Exordium Mors - ''Absolute darkness represents to me, the end of all existence''
New Zealand’s Exordium Mors personify extreme music. It is a maelstrom of speed, intensity and brutal heaviness that sacrifices none of their talent and all of their expression and intent. It has been eight years between releases and the new album "As Legends fade and Gods Die" heralds their return and inherit darkness.
Santi (Guitars): ‘’ There were a number of reasons for this 8-year gap between the albums and so no, the time span wasn’t intentional at all. A line-up change, things happening in
our own lives, the 2 years that the world shut down etc.
The sheer focus and the underlying current of violence within it?
Santi:’’ It's just something that's natural for this band.
The ability to make the technical seem easy with sacrificing any of the aggression?
Santi:’’ Although what we play isn’t simple, I don’t actually consider our band a
“technical” band as there are a lot of bands out there who play things that are far
more complicated. I would say that aggression and intensity in our music are things
that just come naturally to us as musicians and that the “technical” element is just
something that happens to be there. As for material that doesn’t make the cut, this
happens all the time. We have to be satisfied with the song - it has to get to a state
where it’s something that we would actually listen to. There’s been a lot of times
where we’ve discarded riffs and ideas and even entire songs.
Black Mortum (Guitars): ‘’As Santi mentioned, the “technical” element isn’t something we’re trying to go for. From the get-go we wanted to create a sound that's aggressive to the listener but without shying away from melody. The balancing act of keeping this
“Constant torment” without sacrificing depth in progression and majestic dark
atmosphere. That's what makes an Exordium Mors song and yes it does result in a
lot of riffs being thrown away in the process. I guess our efforts to maintain this
“torment” can be seen as somewhat technical by some, but the intent is that of pure
The album captures the essence of darkness and atmosphere without all the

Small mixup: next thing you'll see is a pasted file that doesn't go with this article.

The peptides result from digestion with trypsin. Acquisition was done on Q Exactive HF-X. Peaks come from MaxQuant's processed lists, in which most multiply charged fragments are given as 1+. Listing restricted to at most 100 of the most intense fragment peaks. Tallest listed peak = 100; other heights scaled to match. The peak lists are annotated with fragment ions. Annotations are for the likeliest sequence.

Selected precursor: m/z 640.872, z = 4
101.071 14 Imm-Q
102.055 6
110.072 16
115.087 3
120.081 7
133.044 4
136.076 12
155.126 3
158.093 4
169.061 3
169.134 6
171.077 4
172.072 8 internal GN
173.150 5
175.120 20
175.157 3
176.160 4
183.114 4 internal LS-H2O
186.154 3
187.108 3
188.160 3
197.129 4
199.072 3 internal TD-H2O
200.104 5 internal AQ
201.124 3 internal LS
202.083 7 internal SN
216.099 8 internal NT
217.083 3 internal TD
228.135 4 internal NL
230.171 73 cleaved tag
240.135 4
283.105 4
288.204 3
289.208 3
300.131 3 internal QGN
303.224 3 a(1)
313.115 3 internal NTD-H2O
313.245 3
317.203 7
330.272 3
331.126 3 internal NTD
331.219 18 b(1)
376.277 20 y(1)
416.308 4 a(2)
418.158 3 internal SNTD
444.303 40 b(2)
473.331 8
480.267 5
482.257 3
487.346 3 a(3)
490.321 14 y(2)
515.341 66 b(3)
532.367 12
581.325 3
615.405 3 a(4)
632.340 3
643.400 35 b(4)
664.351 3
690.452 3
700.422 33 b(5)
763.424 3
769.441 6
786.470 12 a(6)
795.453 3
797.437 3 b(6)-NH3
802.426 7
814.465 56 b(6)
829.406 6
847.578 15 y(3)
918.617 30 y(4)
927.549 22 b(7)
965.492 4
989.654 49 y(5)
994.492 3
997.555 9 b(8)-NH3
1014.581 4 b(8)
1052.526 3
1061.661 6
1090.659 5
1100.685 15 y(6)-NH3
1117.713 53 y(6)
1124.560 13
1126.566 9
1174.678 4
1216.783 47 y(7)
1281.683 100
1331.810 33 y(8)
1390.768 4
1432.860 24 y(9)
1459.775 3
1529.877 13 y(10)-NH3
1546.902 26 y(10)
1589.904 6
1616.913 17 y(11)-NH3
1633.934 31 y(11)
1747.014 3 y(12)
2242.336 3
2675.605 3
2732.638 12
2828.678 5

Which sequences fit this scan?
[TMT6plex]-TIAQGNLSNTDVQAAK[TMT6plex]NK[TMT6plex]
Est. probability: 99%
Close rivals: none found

symphonic trappings, was this a natural part of the writing process?
Santi: ‘’ I consider that a high compliment if you think that we’ve captured the essence
and atmosphere of darkness with this album as this is something that bands don’t
always achieve. I’ve always said that Black Sabbath captured this darkness, this
blackness on their first album and they never managed to do it again. So, to answer
your question about it being a natural part of the writing process.... it just happened,
we don’t know how.
‘’On symphonic trappings and do they add or create darkness and atmosphere - listen
to one of the many symphonic Black Metal bands and then listen to Cathedral’s
“Serpent Eve” then tell me which one has real darkness.
What is the nature of darkness?
Scourge (Vocals): ‘’The absence of light. That may seem a simplistic answer, but when onethinks of light, one thinks of hope, life, and life-sustaining. Although there is a
manner of organisms that thrive in the darkness...absolute darkness represents to
me, the end of all existence.
As per the album title. Is it disdain for traditions and organised religion?
Scourge:’’ It’s more than just disdain for those things...the album represents complete
and absolute nihilism and that all life (a step further, even a memory or remembrance
of a life) will be erased from existence eventually, as the universe ends.
Santi: Is the idea of disdain for organised religion a passe idea in this day and
age? Well, it’s November 2022 as I’m writing this, what’s happening in Iran at this
Should it be survival of the fittest? Does Flesh of the Heathen proclaim this?
Scourge: ‘Flesh of the Heathen’ was a turning point and a challenge for me lyrically
to write something beyond my usual lexicon, to use different language but still
remaining core to the band and album’s themes. If you perceive it as survival of the
fittest, then that is what the lyrics represent to you. However, to me the lyrics